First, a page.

Farmers considering buying a new planter, for no-till or conventional production systems, should do more than kick a few tires and marvel at the fresh paint.

“”The main thing to consider is if a particular planter fits your operation,” says Jeff Brower, Canadian County, Okla., grain farmer and a featured speaker at the No-Till Oklahoma Conference in Norman.

Planters are crucial tools for no-till operations, he said. “With no-till, the most important thing is getting seed in the ground.”

Brower said farmers should consider a list of factors before deciding on a new planting rig. “Consider the size of the unit versus the number of acres you need to seed,” he said. He also recommended farmers consider how adaptable the unit will be. “Will it handle varying weather conditions—wet or dry—and will it work for both no-till and conventional planting systems?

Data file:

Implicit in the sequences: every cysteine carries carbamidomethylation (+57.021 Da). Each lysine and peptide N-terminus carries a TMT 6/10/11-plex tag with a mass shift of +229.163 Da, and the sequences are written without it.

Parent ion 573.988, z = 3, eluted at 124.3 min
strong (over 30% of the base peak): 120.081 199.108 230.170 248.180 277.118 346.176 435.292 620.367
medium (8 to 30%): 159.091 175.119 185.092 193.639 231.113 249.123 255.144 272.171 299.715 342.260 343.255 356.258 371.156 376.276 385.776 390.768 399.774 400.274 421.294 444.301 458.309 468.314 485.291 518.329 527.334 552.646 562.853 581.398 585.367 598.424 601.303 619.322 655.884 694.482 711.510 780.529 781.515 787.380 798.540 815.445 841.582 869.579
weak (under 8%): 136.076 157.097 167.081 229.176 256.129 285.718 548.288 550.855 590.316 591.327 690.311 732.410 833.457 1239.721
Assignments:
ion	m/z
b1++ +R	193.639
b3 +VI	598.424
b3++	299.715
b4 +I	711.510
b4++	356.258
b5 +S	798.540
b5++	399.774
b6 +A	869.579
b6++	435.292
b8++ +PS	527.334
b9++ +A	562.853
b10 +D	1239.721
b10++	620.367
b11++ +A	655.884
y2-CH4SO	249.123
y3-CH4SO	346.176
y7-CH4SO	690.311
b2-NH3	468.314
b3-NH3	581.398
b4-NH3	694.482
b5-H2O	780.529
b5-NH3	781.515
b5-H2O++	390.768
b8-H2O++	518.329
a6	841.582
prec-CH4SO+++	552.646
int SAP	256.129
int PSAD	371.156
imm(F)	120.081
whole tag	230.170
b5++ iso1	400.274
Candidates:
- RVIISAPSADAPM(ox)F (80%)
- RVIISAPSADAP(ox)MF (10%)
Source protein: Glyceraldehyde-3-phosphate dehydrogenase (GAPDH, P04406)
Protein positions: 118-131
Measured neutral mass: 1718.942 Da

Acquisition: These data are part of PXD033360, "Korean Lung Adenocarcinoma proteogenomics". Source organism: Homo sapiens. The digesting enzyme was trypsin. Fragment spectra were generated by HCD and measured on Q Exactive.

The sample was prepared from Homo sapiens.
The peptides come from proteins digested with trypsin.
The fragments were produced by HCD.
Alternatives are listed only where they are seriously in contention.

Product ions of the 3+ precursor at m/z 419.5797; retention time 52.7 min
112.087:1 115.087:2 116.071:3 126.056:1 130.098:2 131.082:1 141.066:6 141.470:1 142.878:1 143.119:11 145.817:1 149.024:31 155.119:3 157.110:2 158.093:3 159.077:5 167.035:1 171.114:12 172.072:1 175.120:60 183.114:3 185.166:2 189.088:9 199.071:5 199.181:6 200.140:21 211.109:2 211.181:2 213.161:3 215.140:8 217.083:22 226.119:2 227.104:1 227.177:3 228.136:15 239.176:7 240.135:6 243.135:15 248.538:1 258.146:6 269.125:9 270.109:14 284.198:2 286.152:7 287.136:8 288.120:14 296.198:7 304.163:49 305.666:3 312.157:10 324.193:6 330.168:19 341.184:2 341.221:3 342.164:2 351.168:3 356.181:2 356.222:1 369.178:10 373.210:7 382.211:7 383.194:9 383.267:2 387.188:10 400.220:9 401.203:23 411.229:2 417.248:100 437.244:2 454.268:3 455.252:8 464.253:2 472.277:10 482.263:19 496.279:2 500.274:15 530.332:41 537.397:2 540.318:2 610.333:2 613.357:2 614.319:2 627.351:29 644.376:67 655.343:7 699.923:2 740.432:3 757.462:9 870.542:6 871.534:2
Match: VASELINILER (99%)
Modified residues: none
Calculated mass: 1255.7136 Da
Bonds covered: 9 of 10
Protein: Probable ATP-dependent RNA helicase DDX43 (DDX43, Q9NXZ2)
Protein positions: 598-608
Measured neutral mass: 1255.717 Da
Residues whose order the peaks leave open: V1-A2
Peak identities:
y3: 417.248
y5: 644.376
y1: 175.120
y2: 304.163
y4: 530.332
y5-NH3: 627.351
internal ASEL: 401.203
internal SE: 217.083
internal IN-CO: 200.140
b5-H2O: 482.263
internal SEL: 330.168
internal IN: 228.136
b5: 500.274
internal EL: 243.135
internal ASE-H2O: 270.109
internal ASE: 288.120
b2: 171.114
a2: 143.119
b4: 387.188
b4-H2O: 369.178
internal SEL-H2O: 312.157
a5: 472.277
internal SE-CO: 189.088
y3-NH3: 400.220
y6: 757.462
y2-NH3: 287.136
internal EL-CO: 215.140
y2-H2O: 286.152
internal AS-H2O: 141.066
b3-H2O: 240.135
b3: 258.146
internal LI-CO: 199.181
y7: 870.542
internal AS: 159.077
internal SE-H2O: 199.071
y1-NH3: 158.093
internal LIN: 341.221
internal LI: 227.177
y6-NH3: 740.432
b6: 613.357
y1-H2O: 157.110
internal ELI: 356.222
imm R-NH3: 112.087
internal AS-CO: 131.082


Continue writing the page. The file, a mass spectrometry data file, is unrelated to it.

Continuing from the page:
“Can you pull it?” he asked. If a producer buys a planter that’s too big to pull with tractors already on the farm he may have to upgrade, at significant expense, to handle the new machinery.

He said farmers need to check to see how to fill the planter. He has one he had to adapt to handle hopper bottom feeders.

“Also, consider if it will fit down the road,” he said. “Check narrow bridges and other crossings before you make the purchase.”

Brower asked for a show of hands of those who actually read their owners’ manuals. Many raised their hands. “I’m surprised,” he said. He said he feared that many farmers neglect to read the manuals. “I’ve read mine cover-to-cover three times. It’s important to familiarize yourself with your equipment and understand the functions.”